Thermoclines are distinct layers of water in an ocean or lake that form a transition between the mixed, warmer water nearer the surface and the much colder deep water. Seasonal weather variations, latitude and longitude, and local environmental conditions affect thermocline depth and thickness. Fishermen use thermoclines to catch fish; divers, to stay warm; submariners, to escape detection; and climate scientists, to forecast global weather patterns, such as El Nino, which occurs when the eastern Pacific's thermocline rises closer to the ocean's surface. Calculating thermoclines from water temperature and density-depth data is normally done with electronic instruments, but it can also be done manually.
Mark a spool of filament fishing line at one meter intervals with a permanent marker, and make a loop in the line at each mark.
Attach a bathythermograph (temperature sensor, see Resources) to one end of the line. Attach the line's other end to a fishing reel's drum.
Set up two columns on a sheet of paper--one headed “depth” and one headed “temperature.”
Lower the bathythermograph into the water to the first meter mark. As the instrument descends, growing pressure forces more water into the tube. The volume of water trapped in the tube serves as a depth measurement. Hold at the given depth for 30 seconds to ensure a reliable temperature reading and pull it up to the surface.
Read the depth on the calibrated side of the bathythermograph at the top of the water column and read the temperature off the temperature plate. Invert the instrument and press the valve to release the water. Shake until all water is out before using it again.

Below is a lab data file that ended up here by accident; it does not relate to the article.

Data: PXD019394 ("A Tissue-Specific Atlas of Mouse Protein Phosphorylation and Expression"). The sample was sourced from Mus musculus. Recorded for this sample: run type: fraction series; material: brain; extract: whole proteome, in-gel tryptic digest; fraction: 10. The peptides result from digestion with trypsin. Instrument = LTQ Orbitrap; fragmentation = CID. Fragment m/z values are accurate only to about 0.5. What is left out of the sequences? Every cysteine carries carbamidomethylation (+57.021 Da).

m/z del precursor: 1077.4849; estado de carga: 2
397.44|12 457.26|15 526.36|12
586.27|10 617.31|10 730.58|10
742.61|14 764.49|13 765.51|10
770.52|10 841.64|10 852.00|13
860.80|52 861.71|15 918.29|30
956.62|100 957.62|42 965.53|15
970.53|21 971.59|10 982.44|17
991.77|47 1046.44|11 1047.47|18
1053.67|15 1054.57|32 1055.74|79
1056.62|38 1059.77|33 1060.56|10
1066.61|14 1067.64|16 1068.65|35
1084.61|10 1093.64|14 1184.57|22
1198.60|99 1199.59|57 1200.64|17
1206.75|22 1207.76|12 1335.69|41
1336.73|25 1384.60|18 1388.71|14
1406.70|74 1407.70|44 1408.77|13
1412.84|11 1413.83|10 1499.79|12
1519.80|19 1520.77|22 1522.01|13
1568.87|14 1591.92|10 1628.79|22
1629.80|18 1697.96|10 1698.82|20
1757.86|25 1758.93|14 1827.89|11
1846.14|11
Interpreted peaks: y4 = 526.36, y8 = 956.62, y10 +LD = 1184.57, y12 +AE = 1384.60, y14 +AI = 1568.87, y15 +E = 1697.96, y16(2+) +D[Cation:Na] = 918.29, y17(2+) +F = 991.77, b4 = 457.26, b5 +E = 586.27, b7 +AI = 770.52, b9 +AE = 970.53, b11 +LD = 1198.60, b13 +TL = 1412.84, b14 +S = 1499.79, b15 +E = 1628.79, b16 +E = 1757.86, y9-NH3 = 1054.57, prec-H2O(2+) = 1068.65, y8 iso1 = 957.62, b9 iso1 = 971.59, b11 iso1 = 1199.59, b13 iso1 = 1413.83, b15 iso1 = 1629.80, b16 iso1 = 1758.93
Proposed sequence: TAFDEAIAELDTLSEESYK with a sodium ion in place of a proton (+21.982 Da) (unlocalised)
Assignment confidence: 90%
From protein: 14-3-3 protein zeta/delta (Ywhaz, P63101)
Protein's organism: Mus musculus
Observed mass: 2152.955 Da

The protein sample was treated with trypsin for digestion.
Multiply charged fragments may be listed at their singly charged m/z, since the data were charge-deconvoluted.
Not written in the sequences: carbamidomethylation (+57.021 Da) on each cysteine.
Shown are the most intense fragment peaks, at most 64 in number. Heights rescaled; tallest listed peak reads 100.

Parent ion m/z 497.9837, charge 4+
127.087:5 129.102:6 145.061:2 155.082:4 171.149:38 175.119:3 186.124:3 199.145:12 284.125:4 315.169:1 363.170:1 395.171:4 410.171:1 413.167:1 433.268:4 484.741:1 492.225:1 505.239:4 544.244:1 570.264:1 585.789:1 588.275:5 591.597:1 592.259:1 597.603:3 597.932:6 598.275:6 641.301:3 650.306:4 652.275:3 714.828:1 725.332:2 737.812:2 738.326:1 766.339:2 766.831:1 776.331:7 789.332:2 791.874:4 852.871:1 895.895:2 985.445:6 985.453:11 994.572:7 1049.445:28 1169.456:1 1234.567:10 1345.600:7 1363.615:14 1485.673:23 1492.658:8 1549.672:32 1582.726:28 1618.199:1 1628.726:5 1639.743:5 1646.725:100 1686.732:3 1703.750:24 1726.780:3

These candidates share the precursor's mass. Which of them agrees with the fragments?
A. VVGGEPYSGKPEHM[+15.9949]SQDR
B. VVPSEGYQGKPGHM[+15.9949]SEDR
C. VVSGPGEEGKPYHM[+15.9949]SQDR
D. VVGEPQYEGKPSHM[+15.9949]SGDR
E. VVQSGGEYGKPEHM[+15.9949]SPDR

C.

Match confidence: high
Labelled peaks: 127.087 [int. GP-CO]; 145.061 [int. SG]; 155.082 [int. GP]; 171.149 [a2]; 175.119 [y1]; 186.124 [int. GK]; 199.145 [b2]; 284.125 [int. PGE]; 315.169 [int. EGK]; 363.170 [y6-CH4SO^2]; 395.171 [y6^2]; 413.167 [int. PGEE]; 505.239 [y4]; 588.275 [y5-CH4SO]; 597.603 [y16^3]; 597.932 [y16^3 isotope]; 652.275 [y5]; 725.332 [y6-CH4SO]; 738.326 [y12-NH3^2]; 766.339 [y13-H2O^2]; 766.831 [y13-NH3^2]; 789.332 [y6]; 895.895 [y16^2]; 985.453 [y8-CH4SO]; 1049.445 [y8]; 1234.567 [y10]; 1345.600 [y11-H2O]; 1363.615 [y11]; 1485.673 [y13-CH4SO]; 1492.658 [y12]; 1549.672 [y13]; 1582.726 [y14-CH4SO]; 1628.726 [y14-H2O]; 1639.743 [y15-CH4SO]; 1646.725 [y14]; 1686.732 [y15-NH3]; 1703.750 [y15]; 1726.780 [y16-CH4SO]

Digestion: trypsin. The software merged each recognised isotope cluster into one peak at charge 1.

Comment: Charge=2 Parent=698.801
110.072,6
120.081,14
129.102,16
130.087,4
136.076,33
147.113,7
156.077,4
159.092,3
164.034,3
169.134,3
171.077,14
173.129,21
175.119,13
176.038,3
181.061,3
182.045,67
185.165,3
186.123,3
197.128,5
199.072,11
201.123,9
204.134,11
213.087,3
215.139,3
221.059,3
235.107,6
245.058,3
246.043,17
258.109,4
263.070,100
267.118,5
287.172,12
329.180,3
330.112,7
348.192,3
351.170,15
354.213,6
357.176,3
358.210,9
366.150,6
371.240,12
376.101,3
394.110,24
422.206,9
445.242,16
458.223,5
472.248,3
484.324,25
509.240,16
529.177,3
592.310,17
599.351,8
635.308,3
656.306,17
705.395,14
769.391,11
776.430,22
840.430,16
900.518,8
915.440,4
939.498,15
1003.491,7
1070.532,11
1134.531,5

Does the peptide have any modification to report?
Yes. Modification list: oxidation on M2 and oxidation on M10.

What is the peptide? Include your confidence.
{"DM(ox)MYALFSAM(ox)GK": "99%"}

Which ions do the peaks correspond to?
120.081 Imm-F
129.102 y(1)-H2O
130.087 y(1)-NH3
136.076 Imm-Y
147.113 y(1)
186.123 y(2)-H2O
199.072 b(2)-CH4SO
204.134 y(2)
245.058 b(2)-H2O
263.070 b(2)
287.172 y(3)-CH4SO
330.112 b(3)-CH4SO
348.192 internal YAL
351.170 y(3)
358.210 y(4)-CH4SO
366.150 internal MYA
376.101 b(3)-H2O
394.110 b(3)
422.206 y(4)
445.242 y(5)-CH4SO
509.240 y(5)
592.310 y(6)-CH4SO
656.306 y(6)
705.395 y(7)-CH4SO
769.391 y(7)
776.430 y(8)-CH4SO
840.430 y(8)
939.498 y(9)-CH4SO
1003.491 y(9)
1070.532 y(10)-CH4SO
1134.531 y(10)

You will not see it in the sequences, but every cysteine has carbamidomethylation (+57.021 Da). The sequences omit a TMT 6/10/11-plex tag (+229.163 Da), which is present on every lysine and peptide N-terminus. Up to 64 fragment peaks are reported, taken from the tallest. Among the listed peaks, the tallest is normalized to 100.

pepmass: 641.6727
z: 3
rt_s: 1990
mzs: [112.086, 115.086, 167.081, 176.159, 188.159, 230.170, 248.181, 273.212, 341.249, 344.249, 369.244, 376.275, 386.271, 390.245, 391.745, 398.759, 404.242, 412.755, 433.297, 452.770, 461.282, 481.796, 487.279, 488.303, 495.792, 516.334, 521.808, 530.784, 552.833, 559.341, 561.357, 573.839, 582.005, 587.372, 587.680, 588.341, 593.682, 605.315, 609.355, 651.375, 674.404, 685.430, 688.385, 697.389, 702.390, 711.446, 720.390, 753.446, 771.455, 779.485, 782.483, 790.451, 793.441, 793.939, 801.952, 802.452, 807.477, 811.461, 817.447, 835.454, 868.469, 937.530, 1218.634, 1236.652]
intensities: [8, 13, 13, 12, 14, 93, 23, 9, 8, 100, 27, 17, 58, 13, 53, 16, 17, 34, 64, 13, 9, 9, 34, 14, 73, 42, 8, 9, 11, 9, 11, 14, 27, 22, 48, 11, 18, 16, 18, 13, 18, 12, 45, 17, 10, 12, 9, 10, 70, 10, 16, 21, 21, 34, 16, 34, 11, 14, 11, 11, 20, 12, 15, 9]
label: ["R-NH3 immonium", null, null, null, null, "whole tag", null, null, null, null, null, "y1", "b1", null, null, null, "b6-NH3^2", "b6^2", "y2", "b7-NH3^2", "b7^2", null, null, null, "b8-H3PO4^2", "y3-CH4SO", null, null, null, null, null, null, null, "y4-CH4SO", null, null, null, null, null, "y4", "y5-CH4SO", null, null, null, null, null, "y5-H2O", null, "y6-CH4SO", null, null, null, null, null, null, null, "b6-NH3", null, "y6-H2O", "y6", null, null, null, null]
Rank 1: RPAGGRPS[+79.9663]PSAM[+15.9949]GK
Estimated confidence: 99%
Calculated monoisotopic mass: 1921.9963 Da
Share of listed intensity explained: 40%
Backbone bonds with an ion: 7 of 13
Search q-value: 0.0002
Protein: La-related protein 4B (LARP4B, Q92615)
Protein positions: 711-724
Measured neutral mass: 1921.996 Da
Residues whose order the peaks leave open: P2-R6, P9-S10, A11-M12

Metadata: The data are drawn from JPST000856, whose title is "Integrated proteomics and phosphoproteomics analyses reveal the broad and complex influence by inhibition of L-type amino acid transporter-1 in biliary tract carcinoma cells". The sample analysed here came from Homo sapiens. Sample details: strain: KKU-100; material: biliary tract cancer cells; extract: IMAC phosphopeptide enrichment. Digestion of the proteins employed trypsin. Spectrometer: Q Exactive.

Continue taking readings at successively lower depths until you note a sudden drop in temperature. Mark this on the sheet of paper as the top of the thermocline.
Continue taking measurements in the same way to measure the thermocline's thickness. While in the thermocline, the temperature will continue to drop with depth, but slowly. When the temperature stops getting colder while depth continues to increase, the probe will have penetrated the thermocline and entered the cold water layer underneath.
Crank a battery-powered, hand-held water temp meter's display unit to lower the waterproofed electronic sensing probe attached to the other end of the insulated 200-foot cable into the water. (See Resources.)
Hold the probe at a meter's depth and read the depth and temperature from the hand-held display unit. Record them on paper.
Continue taking samplings at successive depths, noting when the temperature drop-off marks the top of the thermocline.
Continue lowering the probe until the coldest temperature stops decreasing with depth. Record this depth as marking the bottom of the thermocline.
TL;DR (Too Long; Didn't Read)
For fishermen, higher-end fish finders offer by far the easiest way to determine the depth of the thermocline. It's simply a matter of knowing how to read the instrument's display, which will differentiate the thermocline layer from the upper and lower layers with color.
Fishing resorts and state fisheries often do the work of locating thermoclines and publish their depths and temperature breaks for sports fishermen.
To fully exploit the thermocline for catching fish, a fisherman needs to know where different species of game fish like to congregate in relation to the thermocline. Some like to feed or rest right in it, others just below or above it. Lower your lure to the appropriate depth in relation to the thermocline.